Volume 7, Issue 5
Someone once told me that law is a fast moving train that waits for nobody. Even first year students, who are still somewhat bright-eyed and bushy-tailed, will be able to appreciate its relentless nature.
Since starting law school, my life has never been busier (and my soul never more ashen). Frantically trying to organise my limited waking hours between my studies, work and internship usually leaves a solid three-and-a-half minutes per week to feel a pang of guilt for diligently neglecting my family, friends, puppy and sanity.
Yet paradoxically, it was during this most hectic and intense time of my life that I came to appreciate what Pico Iyer, a famed travel writer, calls ‘the art of stillness’. His novel, Adventures in Going Nowhere, explores the lives of those who practice stillness daily and who have gained an unmatched richness from it – from Leonard Cohen to Tibetan monks.
How many of you are reading this and simultaneously planning your week’s grocery shopping, or (for you lucky souls still enveloped by the warm comforting embrace that is living at home) contemplating the next episode of House of Cards?
The benefits of mindfulness – being fully present in the current moment – are vast. It can increase concentration, ameliorate stress and anxiety and improve overall mental health and wellbeing. Practicing mindfulness means engaging with ‘the here and now’ and letting go of any past memories or future worries, plans and thoughts. This can be achieved through meditation, with a concentrated focus on breath, bodily sensations, thoughts and emotions.
Leonard Riskin, an American law professor specialising in mindfulness and ADR, is a dedicated proponent of the benefits of mindfulness for lawyers and law students. He found that the detachment one can achieve through mindful observations of emotions and thoughts can lead to increased patience and non-judgmental discernment in future law practice. Mindfulness, he found, encourages lawyers to ‘see things as they actually are’ through a lens of clarity and equanimity.
Research at UNSW has shown that the highly competitive, pressure-cooker environment that is law school leads to 1 in 3 law students suffering from a mental illness. However, according to the most recent Law Student Wellbeing Survey conducted at Melbourne Law School in 2013, the figures here are far higher. The survey found that 49 per cent of respondents recorded a score of moderate or higher on at least one scale: depression, anxiety or stress. These results were similar to the findings in the 2011 and 2012 wellbeing surveys. Students suffering from anxiety scored highly in the following areas: not coping with workload; assessment stress; perfectionism and worry about job prospects.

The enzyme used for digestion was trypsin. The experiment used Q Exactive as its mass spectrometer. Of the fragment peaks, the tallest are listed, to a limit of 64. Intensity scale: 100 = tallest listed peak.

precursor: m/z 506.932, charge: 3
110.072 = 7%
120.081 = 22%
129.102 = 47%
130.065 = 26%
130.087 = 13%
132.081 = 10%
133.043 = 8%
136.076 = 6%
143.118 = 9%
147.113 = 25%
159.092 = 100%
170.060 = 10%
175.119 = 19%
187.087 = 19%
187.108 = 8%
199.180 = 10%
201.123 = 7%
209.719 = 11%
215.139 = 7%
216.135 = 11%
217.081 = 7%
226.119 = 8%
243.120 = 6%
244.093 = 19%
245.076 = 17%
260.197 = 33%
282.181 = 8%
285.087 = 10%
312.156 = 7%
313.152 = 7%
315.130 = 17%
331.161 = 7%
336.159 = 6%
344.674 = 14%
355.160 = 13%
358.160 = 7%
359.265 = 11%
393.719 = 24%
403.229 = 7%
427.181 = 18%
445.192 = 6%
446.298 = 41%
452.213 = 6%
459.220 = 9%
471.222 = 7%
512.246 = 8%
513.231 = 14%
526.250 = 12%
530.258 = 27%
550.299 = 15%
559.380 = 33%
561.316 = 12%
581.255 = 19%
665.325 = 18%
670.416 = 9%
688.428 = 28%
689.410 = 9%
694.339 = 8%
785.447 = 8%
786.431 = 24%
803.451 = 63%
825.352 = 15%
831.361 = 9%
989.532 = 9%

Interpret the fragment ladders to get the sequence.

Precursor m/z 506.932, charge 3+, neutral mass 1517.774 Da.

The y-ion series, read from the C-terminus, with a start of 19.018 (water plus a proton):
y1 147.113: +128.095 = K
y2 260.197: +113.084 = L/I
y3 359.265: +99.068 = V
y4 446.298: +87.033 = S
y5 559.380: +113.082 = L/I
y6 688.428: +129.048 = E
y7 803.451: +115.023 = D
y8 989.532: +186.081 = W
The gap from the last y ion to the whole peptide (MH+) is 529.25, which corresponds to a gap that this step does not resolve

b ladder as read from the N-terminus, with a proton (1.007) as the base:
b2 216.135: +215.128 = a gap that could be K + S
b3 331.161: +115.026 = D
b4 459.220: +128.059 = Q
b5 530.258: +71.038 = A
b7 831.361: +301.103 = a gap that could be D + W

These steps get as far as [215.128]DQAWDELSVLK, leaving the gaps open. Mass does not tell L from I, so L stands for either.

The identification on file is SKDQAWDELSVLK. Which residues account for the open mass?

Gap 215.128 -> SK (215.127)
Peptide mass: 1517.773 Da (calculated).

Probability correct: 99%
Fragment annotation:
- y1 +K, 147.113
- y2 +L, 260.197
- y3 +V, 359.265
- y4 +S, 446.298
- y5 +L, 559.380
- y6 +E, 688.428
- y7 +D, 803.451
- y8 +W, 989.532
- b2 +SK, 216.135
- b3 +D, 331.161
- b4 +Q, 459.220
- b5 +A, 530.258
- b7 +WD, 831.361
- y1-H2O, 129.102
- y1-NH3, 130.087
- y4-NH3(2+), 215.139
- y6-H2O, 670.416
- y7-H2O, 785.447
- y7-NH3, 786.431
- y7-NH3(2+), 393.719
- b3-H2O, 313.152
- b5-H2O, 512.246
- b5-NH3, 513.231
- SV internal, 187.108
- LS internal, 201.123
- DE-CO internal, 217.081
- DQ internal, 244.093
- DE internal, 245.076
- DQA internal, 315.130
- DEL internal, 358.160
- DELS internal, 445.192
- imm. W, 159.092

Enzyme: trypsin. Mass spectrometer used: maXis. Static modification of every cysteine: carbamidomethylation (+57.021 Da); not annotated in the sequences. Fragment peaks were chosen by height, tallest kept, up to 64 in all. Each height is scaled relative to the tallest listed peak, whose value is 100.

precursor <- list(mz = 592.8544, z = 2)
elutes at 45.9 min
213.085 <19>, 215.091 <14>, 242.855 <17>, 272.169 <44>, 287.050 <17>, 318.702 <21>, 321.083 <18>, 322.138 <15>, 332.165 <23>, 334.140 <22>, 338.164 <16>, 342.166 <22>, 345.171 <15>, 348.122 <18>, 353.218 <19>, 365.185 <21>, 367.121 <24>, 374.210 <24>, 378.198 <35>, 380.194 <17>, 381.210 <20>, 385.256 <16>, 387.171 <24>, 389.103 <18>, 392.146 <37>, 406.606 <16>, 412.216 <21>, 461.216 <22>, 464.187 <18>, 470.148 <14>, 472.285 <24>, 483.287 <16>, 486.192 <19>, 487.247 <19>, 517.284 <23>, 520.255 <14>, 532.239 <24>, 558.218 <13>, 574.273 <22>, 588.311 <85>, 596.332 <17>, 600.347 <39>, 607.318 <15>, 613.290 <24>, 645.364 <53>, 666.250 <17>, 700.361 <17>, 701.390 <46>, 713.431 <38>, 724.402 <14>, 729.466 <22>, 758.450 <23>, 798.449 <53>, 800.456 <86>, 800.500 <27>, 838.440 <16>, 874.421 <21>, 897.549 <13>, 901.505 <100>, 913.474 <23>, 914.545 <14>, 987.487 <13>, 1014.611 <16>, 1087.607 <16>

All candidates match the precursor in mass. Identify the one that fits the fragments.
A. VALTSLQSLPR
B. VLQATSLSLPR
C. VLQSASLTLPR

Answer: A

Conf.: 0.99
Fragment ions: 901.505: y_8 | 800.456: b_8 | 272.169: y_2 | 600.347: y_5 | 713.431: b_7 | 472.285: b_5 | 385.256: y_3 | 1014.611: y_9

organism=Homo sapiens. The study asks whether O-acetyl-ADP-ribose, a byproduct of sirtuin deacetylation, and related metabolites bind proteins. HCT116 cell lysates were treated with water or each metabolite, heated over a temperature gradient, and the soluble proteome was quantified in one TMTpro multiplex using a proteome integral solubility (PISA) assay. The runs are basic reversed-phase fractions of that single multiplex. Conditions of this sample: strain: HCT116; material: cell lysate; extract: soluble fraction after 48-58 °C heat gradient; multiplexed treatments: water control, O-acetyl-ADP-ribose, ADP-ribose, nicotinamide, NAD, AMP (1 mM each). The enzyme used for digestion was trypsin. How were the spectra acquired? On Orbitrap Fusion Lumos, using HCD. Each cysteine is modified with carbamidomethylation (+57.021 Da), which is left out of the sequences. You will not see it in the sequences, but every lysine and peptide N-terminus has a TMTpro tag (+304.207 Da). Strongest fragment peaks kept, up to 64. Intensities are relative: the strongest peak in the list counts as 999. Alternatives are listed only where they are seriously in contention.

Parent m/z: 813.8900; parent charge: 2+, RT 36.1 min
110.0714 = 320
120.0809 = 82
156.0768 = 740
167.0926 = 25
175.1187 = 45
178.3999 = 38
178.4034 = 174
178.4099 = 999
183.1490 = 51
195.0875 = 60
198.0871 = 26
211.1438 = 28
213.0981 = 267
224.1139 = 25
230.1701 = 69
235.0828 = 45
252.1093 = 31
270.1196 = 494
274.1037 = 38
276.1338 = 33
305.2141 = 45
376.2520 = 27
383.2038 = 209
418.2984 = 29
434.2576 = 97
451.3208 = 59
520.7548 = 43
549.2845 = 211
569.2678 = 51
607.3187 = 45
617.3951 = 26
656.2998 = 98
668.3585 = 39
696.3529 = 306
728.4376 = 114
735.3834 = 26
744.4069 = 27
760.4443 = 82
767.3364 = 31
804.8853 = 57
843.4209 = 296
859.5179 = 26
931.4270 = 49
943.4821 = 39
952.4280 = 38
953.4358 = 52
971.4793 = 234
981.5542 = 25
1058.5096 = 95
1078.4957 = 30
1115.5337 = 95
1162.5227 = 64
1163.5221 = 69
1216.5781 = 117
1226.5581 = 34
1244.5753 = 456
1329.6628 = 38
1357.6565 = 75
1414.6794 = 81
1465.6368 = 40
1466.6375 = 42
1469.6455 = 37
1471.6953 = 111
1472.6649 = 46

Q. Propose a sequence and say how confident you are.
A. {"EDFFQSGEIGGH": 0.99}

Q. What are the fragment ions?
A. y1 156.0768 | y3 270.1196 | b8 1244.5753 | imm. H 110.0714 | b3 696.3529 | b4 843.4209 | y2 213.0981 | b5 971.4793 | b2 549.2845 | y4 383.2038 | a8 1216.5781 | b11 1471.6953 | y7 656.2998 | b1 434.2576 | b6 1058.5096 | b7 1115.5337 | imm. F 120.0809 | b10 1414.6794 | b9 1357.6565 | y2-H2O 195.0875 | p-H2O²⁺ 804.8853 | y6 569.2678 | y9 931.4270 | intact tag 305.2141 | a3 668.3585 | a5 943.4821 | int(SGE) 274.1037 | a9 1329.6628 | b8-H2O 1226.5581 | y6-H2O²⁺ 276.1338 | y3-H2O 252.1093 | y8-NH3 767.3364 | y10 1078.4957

But I think the most alarming finding of the survey was a pervasive lack of knowledge surrounding issues of mental health. In particular:
· Of the students experiencing high levels of psychological distress, 48 per cent said that they do not have as much information about mental health and wellbeing as they need.
· Between one quarter and one third of students would not know where or when to refer a friend in Law who was experiencing problems with stress, anxiety or depression.
· Of the students experiencing high levels of psychological distress, 53 per cent were not confident that they could identify when their stress or anxiety levels are too high.
The survey noted that an improvement in the areas of positive relations with others and self-acceptance would likely reduce law students’ overall psychological distress. Mindfulness, and other CBTs (cognitive behaviour therapies) can be a useful first step in addressing these disturbing statistics and facilitating healthy relationships with others and with ourselves.
According to Kate van Hooft, MLS Wellbeing Adviser, there is a direct correlation between assessment stress, worrying about the prospective job market and mental health issues. She believes that at the law school, assessments are the ‘only readily available metric by which you can compare yourself to others and then work out how likely you are to get a job later’, despite it being a ‘flimsy’ and destructive one at that.
Furthermore, the increasingly competitive and hostile job market has seen mental health issues amongst law students contemplating bleak future career prospects soar. In regards to the sizeable number of students losing connection to their selves and initial motivations for studying law, Ms van Hooft contends that ‘there’s no antidote other than for every student to one day realise on their own that their marks were only a small part of the entire tapestry of their humanity’. And although mindfulness cannot solve all the world’s problems, the clarity and perspective it affords one’s mentality is a certain stepping-stone to one day realizing the above.
‘I don’t have the time’ is the most common excuse for avoidance. Firstly, that is a lie – if you spent a few less minutes on Facebook each day would your social life wilt and die? Of course not: because it has already. Secondly, apps like The Smiling Mind and Headspace – which have meditations as short as 5 minutes to as long as 45 – make it easy for the time poor to tune in. If you believe that you do not have a spare five minutes in your day to engage with the present moment, you probably need mindfulness in your life now more than ever.
So, is your mind full? Or it is mindful?
Stephanie McHugh is a second-year JD student